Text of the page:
I've been sitting here racking my brain for an example of something like this in the history of technology which actually worked. What I'm trying to think of is a situation where a bunch of experts saw a need for a specially stripped-down version of something that was successful elsewhere in the context of a wealthy set of economies, and designed it and implemented it through government channels. And the only example I can come up with is the Trabant, which can hardly be termed an unqualified success.

For those who don't recognize the name (probably nearly everyone), the Trabant was the only car made in East Germany from 1957 to the end of the Cold War and the fall of the Berlin Wall. It had a two-cycle lawnmower-type engine, a plastic body, and could go from 0 to 60 in only 21 seconds—on good days. I remember reading in the early 1990s about a resident of East Germany who bought a "real" car and was so disgusted with his Trabant that he drove it into a dumpster and left it there. By now, the few remaining "Trabis" have become collector's items, but back when the Trabant was the only car you could buy in East Germany, demand for them outside the country was approximately zero.

Will the XO become the computer world's version of the Trabant? One reason to think not is that the XO seems to be designed better in some ways than most of today's laptops. My guess is that engineers will cherry-pick the XO's design, taking the good features and putting them into higher-end commercial models, but probably leaving the software alone. And unless some huge institution like the Department of Defense or a national government enforces the use of a particular software that is otherwise not as attractive as commercially viable products, its doom is generally sure.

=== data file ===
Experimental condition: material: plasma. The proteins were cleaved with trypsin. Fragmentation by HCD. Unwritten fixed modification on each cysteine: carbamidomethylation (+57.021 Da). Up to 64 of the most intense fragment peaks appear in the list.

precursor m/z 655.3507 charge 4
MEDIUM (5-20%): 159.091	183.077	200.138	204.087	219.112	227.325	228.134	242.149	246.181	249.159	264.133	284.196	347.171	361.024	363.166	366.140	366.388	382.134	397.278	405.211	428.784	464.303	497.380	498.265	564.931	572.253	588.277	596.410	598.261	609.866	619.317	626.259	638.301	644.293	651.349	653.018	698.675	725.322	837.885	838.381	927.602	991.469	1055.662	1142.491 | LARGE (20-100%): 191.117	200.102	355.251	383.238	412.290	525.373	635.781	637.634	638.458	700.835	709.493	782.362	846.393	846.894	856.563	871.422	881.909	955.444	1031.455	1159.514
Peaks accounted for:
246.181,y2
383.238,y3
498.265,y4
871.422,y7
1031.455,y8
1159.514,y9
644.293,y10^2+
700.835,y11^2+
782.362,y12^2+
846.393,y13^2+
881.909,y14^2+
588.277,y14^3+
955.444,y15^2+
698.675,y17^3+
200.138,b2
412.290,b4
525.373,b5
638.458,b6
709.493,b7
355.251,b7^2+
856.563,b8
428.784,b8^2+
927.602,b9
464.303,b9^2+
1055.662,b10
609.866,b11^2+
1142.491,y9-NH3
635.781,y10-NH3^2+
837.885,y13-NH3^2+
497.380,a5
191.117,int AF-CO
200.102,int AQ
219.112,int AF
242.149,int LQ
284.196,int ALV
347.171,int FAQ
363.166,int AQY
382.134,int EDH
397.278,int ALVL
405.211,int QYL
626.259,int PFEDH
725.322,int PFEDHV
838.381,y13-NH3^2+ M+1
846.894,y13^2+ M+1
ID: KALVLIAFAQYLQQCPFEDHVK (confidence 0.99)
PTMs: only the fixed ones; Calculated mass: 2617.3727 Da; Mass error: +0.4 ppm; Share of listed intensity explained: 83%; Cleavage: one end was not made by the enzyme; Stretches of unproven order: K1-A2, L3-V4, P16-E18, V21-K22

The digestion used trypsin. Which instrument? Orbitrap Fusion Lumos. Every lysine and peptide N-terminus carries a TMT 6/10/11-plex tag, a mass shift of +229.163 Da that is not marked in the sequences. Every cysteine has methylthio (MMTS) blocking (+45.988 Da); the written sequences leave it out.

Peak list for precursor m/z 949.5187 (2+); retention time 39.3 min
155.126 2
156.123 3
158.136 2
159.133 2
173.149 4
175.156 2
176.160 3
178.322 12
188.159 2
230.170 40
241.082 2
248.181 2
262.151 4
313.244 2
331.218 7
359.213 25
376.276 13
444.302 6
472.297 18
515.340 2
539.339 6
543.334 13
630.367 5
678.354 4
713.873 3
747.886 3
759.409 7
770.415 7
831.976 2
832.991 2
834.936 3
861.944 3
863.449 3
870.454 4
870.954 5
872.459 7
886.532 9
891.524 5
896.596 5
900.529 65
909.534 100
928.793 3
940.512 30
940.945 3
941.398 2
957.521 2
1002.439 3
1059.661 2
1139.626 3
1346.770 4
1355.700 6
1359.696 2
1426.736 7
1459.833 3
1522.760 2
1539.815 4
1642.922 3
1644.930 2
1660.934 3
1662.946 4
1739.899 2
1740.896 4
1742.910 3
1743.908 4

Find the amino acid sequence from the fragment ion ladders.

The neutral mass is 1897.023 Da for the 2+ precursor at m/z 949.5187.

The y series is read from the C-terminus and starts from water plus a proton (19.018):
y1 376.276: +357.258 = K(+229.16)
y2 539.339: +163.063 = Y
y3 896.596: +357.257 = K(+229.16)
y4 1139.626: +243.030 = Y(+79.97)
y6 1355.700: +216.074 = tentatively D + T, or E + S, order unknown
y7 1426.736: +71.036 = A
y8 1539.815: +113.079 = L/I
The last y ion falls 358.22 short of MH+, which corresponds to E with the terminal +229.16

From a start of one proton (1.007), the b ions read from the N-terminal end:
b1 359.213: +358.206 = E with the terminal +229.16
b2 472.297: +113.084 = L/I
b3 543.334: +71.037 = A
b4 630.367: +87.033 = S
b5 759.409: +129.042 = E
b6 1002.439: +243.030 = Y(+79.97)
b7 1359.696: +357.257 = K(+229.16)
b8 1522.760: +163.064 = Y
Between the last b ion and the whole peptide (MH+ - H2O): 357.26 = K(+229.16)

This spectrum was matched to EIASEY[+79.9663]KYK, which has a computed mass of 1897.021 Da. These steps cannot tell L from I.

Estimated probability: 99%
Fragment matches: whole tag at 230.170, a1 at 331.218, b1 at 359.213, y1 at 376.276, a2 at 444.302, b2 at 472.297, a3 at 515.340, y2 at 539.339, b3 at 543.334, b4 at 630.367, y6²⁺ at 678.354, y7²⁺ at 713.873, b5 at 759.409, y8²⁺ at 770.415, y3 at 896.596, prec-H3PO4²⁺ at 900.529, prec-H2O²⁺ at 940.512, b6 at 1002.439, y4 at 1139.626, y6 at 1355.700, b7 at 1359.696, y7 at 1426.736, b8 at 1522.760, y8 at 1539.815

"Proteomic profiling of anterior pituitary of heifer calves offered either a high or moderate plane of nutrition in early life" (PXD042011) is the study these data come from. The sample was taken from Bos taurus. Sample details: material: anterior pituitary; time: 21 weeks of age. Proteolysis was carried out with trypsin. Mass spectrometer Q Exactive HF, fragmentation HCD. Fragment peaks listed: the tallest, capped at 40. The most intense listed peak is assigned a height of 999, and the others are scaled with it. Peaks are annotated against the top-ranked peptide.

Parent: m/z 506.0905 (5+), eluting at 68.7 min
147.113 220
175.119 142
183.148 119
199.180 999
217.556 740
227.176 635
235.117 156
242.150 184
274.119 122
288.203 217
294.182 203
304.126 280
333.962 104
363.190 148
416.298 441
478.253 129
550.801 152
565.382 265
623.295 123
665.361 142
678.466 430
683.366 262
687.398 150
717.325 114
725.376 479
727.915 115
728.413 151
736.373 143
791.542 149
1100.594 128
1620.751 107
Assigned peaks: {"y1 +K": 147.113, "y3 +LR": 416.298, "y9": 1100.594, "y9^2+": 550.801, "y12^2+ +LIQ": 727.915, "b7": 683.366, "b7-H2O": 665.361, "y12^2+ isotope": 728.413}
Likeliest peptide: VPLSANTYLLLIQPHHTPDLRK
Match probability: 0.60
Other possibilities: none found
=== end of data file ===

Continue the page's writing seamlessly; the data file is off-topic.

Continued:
All the professional computer reviewers in the world can say nice things about the XO, but that won't make it popular among its target audience: children in the poorest parts of the world. Trying to do something about poverty—economic and intellectual—is a good thing. And it's only natural for computer experts to try to use their expertise to benefit poor people with computers. But in trying to get the technology to the people who need it, the OLPC people will have to deal with matters even more complex than open operating systems and mesh networks: the root causes of poverty, unemployment, and oppression. And the realm of those matters is not to be found in hardware or software, but in the human soul.

Sources: I consulted XO reviews by Martha Mendoza of AP (reprinted in the Jan. 28, 2008 edition of the Austin American-Statesman, Jamie and Nicholas Bsales at, Kenneth Barrow at, and "bunnie" at A story on the collector's renaissance of the Trabant can be found at The One Laptop Per Child website is

Monday, January 21, 2008

Did Morality Evolve? Part 2